Feds vow scrutiny, but systems look for legal ways to help low-income patients pay premiums

The feds have vowed to cast a critical eye on hospitals that provide money to help low-income patients buy insurance through an exchange, but they didn't ban the practice outright. Experts say scores of health systems are going to be looking for legal ways to do it, and many may turn to independent charities and foundations for help.

The CMS is concerned that hospitals' financial help could lead to too many sick people who need immediate care being added to insurance companies' risk pools, which is why the agency urged insurers not to accept hospitals' payments (PDF) on behalf of patients. However, the document stopped short of calling the practice illegal.“It says they discourage it. But who cares? It's not prohibited. We are a society of laws, and you certainly can do things that are in your best interest,” said Kevin McAnaney, a Washington healthcare regulatory lawyer who formerly worked in HHS' watchdog office. He wrote official advisory opinions on anti-fraud laws when HHS' Office of the Inspector General started issuing them in 1997.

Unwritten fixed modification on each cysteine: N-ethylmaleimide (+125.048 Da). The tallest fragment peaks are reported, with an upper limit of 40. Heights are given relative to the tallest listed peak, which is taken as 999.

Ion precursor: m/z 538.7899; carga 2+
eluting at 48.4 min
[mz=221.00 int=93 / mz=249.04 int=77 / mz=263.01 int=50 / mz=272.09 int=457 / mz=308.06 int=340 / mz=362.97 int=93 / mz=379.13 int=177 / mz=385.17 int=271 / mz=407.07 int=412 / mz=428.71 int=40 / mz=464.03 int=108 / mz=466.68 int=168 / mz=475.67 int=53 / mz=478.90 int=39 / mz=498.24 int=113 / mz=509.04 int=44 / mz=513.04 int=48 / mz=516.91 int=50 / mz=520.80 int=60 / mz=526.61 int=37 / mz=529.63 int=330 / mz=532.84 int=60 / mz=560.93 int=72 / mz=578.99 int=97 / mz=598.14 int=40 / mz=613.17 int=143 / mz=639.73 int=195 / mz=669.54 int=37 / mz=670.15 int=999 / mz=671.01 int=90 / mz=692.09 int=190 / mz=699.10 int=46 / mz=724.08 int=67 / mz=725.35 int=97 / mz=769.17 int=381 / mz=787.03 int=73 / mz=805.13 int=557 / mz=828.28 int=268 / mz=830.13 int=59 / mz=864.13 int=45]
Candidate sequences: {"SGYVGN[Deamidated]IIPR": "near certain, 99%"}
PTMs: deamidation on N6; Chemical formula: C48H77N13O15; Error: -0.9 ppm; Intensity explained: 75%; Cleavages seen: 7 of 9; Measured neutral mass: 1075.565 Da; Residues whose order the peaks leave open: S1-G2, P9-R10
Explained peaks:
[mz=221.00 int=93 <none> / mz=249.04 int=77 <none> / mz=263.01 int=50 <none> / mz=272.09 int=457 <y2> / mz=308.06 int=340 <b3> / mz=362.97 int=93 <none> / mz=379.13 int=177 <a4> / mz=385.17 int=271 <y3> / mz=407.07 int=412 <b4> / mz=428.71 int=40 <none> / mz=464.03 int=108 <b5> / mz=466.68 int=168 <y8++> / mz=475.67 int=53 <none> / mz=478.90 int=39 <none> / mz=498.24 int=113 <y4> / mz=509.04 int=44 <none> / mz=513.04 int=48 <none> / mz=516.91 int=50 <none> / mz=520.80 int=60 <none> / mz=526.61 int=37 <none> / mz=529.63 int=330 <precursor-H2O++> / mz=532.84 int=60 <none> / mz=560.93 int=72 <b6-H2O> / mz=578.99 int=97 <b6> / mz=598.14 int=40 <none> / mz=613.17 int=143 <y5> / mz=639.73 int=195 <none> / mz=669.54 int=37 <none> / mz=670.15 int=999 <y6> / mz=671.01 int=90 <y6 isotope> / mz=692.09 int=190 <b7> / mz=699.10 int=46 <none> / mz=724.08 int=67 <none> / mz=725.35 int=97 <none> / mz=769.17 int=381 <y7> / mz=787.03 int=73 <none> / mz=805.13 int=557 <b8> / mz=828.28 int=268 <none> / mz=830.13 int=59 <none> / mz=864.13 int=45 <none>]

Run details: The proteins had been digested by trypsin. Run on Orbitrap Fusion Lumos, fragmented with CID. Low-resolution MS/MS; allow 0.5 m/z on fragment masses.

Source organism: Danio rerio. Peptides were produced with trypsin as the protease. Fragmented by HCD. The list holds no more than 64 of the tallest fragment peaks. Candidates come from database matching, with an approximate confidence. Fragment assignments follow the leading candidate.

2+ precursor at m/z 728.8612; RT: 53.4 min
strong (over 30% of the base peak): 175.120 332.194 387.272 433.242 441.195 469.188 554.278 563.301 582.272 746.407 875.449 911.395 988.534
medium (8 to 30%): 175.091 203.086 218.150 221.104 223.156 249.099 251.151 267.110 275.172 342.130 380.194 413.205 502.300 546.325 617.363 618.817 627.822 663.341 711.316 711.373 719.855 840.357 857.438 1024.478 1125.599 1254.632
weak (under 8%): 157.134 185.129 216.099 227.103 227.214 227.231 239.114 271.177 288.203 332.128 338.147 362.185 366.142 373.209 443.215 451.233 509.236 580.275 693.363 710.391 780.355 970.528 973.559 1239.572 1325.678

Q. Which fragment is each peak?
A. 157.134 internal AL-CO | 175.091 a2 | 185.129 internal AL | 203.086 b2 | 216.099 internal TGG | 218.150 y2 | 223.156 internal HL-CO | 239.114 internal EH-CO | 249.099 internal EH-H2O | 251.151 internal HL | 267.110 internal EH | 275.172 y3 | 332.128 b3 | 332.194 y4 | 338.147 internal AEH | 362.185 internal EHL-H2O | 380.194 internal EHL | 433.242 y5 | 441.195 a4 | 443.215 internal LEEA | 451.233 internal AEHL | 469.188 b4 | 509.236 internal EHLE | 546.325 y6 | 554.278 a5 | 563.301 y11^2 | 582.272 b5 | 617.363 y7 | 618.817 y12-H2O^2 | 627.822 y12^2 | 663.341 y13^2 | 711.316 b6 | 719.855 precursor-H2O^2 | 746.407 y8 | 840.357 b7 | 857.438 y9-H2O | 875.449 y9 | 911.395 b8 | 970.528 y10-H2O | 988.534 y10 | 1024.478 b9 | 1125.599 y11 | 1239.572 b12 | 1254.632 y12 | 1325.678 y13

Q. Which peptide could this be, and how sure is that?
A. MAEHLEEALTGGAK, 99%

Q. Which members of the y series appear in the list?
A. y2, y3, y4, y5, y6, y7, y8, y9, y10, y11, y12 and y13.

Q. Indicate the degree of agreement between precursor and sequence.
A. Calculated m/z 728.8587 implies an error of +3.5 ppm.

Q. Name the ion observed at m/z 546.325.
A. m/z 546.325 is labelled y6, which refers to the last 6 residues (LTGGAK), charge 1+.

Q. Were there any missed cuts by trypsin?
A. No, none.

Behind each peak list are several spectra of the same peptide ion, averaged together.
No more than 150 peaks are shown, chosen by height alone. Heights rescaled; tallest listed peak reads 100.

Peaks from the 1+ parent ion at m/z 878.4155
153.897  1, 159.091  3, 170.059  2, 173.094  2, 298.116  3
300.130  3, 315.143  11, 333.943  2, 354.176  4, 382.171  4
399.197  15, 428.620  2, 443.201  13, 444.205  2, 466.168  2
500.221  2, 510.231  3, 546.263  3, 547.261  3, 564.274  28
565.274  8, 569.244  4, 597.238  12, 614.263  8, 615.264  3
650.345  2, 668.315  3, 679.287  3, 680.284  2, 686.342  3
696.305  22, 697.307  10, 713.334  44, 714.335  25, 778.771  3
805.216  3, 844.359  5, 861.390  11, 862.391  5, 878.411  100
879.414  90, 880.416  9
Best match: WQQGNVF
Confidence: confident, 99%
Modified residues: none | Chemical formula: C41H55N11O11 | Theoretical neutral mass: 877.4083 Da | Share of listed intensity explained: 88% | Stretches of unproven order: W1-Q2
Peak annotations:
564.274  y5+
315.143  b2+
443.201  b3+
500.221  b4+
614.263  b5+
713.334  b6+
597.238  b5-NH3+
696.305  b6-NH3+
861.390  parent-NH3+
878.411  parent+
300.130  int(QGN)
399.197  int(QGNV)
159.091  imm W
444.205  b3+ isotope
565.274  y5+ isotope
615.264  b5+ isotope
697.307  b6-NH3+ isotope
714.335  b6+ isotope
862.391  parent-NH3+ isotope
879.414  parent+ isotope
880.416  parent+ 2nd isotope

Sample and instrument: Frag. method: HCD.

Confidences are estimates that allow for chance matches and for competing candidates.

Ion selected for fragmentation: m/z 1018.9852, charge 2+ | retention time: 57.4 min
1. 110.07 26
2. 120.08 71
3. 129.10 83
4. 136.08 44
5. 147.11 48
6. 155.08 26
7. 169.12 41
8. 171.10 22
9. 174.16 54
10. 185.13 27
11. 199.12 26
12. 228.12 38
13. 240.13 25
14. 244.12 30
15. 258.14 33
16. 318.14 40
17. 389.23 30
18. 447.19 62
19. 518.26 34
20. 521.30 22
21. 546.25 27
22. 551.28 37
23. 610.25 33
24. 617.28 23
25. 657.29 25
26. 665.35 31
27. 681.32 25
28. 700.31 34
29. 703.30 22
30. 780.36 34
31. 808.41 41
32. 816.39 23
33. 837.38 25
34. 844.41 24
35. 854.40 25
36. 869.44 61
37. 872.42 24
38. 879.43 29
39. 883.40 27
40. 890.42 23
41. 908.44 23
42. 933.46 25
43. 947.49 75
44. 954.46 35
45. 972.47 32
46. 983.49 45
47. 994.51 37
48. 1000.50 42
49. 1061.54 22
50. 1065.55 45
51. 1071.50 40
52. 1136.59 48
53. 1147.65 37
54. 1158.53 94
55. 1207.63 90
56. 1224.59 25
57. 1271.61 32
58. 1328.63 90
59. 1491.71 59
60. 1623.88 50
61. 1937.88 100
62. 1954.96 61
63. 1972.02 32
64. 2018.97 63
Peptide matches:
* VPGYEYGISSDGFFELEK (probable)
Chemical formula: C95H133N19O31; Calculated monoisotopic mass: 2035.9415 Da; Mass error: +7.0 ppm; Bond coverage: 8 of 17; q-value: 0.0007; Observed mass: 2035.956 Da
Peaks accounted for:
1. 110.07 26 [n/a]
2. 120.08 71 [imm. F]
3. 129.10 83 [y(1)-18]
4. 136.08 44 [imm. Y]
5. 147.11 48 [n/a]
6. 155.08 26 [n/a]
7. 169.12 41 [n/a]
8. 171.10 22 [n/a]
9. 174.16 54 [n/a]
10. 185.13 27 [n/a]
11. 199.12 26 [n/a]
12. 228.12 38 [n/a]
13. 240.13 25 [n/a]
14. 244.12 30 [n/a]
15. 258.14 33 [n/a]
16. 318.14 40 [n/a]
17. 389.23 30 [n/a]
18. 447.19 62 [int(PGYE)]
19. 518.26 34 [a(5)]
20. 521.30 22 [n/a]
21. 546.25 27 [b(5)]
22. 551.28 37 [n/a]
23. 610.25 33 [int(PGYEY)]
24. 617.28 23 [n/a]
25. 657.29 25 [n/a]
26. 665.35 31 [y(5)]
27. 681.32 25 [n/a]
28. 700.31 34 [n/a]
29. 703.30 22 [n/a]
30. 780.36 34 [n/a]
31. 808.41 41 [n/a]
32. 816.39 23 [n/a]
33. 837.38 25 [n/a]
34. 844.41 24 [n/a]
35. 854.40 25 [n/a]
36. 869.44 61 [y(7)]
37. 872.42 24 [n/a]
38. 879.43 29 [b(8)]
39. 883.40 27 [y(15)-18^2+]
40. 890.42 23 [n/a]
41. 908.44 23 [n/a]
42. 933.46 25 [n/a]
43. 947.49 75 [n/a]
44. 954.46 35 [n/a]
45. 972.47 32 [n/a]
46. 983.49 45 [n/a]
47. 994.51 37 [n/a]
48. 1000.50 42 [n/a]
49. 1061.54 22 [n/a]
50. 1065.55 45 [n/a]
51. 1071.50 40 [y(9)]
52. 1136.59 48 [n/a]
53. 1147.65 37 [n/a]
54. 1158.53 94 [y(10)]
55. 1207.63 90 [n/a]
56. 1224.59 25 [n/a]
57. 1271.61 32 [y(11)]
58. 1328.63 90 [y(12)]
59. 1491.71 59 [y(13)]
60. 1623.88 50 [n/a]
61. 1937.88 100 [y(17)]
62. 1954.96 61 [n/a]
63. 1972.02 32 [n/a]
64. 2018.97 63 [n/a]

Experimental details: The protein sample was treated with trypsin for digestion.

Follow Joe Carlson on Twitter: @MHJCarlson


Loading Comments Loading comments...